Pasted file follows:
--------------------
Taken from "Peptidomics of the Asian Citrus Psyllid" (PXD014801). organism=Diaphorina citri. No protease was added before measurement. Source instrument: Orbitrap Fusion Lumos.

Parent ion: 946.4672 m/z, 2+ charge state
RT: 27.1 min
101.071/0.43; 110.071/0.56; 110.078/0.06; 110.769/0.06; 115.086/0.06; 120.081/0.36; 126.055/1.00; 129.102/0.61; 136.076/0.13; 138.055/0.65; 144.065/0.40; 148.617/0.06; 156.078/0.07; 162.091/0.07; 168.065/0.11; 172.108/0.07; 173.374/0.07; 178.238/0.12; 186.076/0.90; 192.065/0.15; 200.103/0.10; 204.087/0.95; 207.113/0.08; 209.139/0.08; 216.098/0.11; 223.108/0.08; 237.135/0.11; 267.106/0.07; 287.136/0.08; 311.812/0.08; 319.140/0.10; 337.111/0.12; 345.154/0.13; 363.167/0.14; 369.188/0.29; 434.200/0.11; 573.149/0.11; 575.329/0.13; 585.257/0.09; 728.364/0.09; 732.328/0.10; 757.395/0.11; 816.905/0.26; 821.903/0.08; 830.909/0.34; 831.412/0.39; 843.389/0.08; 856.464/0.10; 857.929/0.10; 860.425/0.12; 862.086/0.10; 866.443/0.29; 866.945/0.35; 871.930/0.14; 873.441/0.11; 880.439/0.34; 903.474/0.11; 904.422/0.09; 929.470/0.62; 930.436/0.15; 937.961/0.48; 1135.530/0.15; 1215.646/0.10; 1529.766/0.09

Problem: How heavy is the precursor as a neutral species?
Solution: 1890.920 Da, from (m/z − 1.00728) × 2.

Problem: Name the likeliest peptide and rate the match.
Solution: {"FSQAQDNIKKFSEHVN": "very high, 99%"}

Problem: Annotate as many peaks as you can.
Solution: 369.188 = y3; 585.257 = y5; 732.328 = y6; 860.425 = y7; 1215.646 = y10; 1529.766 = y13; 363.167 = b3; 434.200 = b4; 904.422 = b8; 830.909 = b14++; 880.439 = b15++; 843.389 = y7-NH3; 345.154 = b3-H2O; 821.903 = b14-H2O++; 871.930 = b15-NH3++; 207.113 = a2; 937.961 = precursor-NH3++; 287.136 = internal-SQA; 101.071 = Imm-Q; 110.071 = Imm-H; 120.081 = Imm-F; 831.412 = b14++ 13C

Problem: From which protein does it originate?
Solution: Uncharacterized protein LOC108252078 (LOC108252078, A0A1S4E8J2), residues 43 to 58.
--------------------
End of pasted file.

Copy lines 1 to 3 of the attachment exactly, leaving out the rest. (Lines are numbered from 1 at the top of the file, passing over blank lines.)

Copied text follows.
Taken from "Peptidomics of the Asian Citrus Psyllid" (PXD014801). organism=Diaphorina citri. No protease was added before measurement. Source instrument: Orbitrap Fusion Lumos.

Parent ion: 946.4672 m/z, 2+ charge state
RT: 27.1 min